The Emerald Handbook of Modern Information Management is an impressive and authoritative work. Its two editors, James Matarazzo and Toby Pearlstein, are both highly experienced practitioners and theorists. The work intends to capture both the essence and the best practice within the increasingly growing and complex world of information management.
The editors state that whether read sequentially or in topical combinations around common themes, the chapters in this book are meant to provide a construct through which both the practitioner and the student may learn about the major challenges facing them, and also find guidance on how to approach those challenges regardless of the type of organisation in which they work.
To achieve this end, the editors have gathered together 38 high quality submissions from experts mainly in the USA and the UK to create an essential tool for anyone seriously involved in the management of information. We are talking about a wide-ranging book, one for people working in public, academic, government and special libraries and information centres. By including all types of libraries from a variety of places, the editors hope to foster the cross-pollination of ideas and practices.
This is a big book; it runs to nearly 900 pages and it is expensive at £150 (lighter and slightly less expensive in the Kindle version), but it is easy to use. It is a must-have tool whoever you are and whatever you are doing in the information field. It is up-to-date, the structure is clear and flows well, there is a comprehensive and useable index and plenty of references for further reading.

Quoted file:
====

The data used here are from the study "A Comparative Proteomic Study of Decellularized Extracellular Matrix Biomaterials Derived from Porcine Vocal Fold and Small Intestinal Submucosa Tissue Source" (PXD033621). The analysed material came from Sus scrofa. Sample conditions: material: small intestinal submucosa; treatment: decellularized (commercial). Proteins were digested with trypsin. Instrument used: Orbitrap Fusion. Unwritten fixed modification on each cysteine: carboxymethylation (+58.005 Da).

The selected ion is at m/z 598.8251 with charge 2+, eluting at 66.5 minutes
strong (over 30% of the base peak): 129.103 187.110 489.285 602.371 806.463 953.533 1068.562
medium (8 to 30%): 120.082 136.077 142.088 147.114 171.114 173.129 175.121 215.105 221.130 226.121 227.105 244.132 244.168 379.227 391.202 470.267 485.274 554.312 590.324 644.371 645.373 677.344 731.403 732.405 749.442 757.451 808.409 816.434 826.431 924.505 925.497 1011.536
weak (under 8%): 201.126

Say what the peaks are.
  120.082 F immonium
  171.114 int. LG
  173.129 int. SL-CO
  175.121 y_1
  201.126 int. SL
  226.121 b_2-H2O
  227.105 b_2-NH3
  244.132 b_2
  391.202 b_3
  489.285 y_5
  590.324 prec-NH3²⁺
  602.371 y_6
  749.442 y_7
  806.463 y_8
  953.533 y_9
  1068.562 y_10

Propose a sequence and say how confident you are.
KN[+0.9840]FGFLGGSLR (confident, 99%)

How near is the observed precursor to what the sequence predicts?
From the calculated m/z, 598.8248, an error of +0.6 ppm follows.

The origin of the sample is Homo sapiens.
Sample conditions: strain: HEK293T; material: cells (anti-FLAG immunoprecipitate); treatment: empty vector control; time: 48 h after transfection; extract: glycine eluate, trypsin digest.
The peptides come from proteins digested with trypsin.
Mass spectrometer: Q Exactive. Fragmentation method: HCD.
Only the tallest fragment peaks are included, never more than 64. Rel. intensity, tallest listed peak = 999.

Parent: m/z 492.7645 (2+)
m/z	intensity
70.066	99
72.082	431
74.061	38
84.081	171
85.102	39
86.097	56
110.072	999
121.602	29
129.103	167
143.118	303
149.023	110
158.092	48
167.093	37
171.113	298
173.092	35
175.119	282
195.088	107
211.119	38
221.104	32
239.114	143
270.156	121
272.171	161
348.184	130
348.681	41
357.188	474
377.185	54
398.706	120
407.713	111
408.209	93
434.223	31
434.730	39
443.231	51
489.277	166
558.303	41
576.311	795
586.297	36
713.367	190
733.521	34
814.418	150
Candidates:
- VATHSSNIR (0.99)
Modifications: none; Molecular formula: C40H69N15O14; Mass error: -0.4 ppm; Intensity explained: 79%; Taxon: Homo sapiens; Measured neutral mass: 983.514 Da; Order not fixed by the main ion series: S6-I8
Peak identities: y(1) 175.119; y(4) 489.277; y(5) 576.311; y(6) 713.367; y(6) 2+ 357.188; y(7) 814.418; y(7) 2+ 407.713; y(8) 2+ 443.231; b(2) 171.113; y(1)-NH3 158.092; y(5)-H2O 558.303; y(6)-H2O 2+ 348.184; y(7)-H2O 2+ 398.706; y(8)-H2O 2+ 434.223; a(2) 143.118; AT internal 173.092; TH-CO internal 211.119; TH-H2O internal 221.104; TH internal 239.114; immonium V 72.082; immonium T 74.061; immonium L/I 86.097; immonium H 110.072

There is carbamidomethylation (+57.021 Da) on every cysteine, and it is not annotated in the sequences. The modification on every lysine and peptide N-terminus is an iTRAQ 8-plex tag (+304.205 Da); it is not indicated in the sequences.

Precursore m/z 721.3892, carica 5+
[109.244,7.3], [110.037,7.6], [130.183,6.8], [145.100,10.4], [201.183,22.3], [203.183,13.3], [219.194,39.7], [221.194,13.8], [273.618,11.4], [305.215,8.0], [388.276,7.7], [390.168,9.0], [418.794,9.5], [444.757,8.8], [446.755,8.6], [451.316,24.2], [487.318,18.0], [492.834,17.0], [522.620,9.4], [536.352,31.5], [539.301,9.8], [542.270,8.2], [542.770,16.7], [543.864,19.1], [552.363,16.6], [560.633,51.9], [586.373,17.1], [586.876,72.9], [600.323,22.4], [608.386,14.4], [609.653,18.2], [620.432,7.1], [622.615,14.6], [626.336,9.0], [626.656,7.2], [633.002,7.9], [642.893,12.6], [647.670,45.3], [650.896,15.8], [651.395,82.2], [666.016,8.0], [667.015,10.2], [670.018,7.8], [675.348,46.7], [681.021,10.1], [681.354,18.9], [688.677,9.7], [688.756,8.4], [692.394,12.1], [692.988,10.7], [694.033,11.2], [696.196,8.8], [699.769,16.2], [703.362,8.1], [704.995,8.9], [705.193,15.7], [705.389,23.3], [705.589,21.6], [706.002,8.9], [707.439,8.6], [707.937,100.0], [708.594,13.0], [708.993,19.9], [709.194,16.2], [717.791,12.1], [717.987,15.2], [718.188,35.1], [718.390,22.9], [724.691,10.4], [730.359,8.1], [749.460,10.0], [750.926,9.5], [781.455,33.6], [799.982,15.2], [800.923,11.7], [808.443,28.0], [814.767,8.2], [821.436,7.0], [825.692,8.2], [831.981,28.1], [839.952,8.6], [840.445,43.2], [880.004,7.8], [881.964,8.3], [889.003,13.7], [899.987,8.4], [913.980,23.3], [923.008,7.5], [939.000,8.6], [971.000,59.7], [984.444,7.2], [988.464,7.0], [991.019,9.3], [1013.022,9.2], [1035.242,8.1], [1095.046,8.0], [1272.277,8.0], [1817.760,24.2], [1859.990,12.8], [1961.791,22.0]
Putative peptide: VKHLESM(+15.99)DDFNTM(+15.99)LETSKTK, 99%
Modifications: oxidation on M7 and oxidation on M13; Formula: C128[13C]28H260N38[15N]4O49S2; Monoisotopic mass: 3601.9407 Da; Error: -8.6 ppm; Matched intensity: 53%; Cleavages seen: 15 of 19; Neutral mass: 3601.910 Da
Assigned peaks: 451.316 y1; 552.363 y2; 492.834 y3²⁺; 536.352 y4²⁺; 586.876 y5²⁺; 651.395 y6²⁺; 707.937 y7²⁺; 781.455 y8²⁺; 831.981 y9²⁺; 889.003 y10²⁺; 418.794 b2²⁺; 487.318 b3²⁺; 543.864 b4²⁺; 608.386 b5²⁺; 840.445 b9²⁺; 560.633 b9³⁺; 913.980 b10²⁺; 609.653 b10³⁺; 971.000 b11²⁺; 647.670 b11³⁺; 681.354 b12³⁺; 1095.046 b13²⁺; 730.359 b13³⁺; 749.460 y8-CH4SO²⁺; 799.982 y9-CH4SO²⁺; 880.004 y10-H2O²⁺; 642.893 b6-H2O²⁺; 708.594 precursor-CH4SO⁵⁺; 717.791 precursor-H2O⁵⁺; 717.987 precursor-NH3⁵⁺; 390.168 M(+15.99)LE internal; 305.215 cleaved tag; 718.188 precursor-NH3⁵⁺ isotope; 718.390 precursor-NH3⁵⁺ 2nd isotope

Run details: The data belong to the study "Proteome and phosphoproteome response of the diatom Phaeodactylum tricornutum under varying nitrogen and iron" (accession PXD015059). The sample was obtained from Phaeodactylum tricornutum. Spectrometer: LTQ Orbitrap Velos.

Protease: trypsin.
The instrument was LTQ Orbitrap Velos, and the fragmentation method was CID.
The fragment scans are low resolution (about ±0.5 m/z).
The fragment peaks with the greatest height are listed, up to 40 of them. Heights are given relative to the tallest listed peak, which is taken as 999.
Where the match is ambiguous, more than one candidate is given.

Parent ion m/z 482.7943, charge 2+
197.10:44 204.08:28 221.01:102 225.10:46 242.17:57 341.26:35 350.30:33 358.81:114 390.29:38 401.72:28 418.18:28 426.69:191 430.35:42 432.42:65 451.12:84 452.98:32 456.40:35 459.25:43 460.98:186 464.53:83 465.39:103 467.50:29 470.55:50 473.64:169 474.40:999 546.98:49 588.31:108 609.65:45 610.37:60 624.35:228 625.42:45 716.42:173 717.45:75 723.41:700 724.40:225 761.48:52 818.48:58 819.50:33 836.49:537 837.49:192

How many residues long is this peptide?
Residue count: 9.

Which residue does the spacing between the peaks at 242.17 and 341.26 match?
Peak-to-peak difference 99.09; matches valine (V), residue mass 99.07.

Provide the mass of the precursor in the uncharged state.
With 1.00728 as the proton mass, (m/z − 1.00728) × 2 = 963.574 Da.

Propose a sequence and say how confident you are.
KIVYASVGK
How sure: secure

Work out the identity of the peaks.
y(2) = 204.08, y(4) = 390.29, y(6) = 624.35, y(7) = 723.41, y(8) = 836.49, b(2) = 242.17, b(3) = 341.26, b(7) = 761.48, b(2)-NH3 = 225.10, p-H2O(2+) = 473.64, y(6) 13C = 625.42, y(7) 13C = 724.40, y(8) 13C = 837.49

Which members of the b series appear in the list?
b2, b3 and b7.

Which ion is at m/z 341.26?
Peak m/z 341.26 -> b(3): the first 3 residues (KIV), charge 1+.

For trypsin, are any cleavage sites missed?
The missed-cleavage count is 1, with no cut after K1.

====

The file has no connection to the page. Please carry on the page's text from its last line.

I could go on describing this major contribution to the literature in our field, but instead I will direct you to the review that Helen Edwards, editor of K&IM Refer, wrote in the Autumn 2018 issue (https://referisg.wordpress.com/) . Read Helen’s article and you will understand completely why The Emerald Handbook of Modern Information Management, published by Emerald Press is essential for anyone seriously involved in the management of information, and why it is awarded the K&IM Information Resources Print Award for 2018.
At the Awards Ceremony on 12thDecember 2018, Stephen Phillips and three other UK-based contributors accepted the award on behalf of all the writers and the Emerald Press.
The Emerald Handbook of Modern Information Managementwas undoubtedly THE BOOK to win the Award, but mention must be made of two of the other titles nominated:
Britain’s 100 Best Railway Stationsby Simon Jenkins, published by Viking Press, and A History of Children’s Books in 100 Booksby Roderick Cave and Sara Ayad, published by The British Library are both examples of superbly produced books.
Apart from devotees of their subjects, both books will have a limited use within the knowledge and information world, but they do show how information can be made available both attractively and economically – both cost just £25. The judging panel thought their value should be acknowledged.
K&IM Refer 35(1), Winter 2019